Chuck Eichten was diagnosed with Type I diabetes at age 13, while on a family vacation in beautiful San Diego, California. His mother suspected that her son's constant peeing and drinking, drinking and peeing that summer was peculiar. But the Eichtens didn't get a lot of vacations, and some one of the then five kids was almost always sick with something, so she figured Chuck would be fine, or at least survive, until they got home.
That vacation ended in the hospital, and so began a lifelong jousting with diabetes.
Chuck was born in Rochester, Minnesota, the second of six kids. Those Midwestern roots embedded some life maxims that although not always accurate, sometimes proved helpful, namely, "Nothing is so bad that you can't live with it." And related, "Hard work is the answer."
Not long after, the family moved to California, a dream-like state for Midwesterners, but by the 1970s, a land trending rapidly towards over-indulgence.
Chuck graduated from the University of Santa Clara with a degree in business, clearly a triumph of practicality over truth. He wasn't a businessman. With business job prospects limited by his talent and interest, he went back, happily, to get a BA in Design and Illustration at San Jose State University.
In the years after college, journalism was still a refuge for designers and drawers attracted to storytelling, if not terrific future employment opportunities. Chuck partnered with reporters at The San Jose Mercury News and The Seattle Times.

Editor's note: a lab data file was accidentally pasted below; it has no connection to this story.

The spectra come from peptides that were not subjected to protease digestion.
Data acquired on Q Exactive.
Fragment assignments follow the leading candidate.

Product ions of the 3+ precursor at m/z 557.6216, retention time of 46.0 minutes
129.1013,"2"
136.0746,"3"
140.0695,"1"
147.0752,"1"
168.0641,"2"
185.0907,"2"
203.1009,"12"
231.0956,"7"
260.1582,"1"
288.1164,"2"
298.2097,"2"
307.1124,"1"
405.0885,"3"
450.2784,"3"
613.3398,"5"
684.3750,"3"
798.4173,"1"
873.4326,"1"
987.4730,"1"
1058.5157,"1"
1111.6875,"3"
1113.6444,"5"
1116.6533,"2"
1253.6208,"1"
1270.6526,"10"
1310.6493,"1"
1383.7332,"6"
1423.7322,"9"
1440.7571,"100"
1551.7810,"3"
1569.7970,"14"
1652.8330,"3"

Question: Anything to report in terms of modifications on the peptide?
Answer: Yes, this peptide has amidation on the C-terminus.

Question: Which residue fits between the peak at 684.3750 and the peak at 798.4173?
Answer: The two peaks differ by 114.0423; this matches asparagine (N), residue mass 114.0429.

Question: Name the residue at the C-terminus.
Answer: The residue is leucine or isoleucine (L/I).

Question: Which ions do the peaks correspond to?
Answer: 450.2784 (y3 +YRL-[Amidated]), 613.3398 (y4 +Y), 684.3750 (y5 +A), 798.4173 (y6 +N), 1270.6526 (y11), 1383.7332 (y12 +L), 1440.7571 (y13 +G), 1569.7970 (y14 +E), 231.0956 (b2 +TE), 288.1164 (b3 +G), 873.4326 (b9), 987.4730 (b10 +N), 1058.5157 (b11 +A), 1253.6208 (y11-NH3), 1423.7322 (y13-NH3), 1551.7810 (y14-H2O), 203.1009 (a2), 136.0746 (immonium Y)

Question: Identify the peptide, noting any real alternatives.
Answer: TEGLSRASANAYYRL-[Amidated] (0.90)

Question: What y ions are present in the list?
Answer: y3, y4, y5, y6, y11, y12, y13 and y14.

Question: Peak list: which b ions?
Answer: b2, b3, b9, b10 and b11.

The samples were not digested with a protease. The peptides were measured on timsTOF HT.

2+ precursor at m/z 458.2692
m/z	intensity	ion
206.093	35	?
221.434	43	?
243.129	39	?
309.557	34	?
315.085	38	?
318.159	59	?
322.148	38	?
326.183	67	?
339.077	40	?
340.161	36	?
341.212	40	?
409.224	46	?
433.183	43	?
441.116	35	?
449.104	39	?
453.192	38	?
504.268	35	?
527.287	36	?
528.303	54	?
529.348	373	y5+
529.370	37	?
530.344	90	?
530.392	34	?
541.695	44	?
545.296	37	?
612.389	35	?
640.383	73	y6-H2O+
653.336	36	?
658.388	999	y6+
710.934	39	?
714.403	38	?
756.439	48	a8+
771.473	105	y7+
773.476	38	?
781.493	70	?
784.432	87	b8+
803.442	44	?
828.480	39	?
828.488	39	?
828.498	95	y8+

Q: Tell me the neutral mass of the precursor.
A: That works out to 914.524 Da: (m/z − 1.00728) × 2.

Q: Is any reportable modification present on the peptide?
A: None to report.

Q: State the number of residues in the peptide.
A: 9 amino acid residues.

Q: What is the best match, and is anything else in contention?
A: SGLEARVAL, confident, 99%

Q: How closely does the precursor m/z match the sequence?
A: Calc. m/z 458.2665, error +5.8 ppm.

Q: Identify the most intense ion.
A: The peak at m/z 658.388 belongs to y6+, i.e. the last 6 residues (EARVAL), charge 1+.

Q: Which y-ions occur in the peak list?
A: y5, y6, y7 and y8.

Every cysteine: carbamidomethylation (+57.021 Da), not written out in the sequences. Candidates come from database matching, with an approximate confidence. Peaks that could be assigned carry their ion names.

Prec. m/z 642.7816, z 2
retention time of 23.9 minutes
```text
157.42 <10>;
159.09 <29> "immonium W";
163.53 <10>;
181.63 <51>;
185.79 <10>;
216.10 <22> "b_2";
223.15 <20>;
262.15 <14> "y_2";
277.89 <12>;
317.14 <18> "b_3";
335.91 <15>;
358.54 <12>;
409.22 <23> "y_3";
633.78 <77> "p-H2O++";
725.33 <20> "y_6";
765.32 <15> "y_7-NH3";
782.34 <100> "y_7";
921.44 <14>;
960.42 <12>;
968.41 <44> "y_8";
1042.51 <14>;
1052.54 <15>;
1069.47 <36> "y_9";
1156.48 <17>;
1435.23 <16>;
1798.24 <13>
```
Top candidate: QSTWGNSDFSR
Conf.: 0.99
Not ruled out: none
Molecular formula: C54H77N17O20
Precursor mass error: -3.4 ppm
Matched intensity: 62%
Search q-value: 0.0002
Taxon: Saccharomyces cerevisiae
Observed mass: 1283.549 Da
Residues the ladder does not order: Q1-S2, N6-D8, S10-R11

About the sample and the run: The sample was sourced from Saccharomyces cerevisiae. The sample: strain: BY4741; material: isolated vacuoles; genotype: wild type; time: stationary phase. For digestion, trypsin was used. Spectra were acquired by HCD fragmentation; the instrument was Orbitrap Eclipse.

Meanwhile, through hard work and lots of idiot mistakes, Chuck was constantly learning about diabetes. The combination paid off. Even after 30+ years of Type I, Chuck has never had an A1c (the blood test that looks at long-term blood sugar averages) over 6.5, with zero eye, kidney, cardiac or any of the other typical long-term diabetes health issues.
In 1996, Chuck moved to Portland, Oregon, to take a design job at Nike. Then, as now, the company was revered in the visual communications world for the premium it placed on connecting with people through innovative design. While at Nike Chuck collaborated with a multitude of supremely talented athletes, marketers, writers, thinkers, architects, and designers of all backgrounds. Among varied responsibilities, he designed apparel for Olympic athletes, created product packaging and retail environments, partnered to help launch the Nike Foundation, and helped gather and tell the Nike Archives stories.
Designing for Nike has taught Chuck a lot about communicating. It taught him that all of us want to be inspired. That we want to have an honest conversation. And we want to be able to laugh. Even at ourselves. That we want the truth. And we want to make it BETTER. He thinks all of that applies to our diabetes too.
"The Book of Better" is Chuck's description, in words and pictures, of all the idiot things, and the occasional smart thing, that he did along the way to making his diabetes Better.
Chuck is currently the Creative Director of DNA, the Department of Nike Archives. He lives in Portland, Oregon with his wife Michelle and three kids, Matthew, Eiley and Violet, all of whom are smarter than their dad.